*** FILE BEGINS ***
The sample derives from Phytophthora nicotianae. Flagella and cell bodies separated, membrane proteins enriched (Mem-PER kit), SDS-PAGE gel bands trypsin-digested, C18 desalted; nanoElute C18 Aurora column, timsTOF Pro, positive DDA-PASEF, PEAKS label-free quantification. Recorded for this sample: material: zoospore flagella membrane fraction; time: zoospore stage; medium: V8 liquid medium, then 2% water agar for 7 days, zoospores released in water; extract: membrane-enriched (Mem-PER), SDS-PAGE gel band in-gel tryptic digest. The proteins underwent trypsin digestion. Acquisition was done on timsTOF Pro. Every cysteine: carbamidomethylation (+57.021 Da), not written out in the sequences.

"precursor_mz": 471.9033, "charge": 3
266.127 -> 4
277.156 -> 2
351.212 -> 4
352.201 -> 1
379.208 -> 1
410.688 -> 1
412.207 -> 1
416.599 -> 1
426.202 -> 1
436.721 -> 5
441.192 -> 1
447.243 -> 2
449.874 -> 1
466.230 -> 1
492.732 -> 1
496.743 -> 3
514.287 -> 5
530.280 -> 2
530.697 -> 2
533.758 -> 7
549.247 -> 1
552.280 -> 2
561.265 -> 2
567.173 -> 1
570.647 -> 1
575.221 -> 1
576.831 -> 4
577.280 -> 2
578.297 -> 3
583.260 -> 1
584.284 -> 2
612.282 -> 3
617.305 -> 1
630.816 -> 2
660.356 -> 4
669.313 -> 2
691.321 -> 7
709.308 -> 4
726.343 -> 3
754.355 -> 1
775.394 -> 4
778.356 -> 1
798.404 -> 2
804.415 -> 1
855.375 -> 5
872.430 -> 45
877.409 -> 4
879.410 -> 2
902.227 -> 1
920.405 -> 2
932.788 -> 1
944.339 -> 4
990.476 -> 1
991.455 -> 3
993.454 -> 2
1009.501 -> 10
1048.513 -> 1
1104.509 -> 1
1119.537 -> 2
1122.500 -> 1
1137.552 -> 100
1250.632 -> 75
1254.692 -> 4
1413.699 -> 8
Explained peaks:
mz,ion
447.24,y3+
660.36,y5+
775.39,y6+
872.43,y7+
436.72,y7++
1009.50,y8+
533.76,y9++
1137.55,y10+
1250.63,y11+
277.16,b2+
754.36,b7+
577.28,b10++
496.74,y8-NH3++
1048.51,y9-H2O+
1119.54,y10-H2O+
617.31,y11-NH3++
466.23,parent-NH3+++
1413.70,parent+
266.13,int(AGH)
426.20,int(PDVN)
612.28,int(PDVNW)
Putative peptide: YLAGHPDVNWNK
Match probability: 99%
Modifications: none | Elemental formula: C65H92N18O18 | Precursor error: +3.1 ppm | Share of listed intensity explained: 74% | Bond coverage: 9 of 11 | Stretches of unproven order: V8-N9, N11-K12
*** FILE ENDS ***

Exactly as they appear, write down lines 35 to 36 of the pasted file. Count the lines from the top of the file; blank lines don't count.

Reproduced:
617.305 -> 1
630.816 -> 2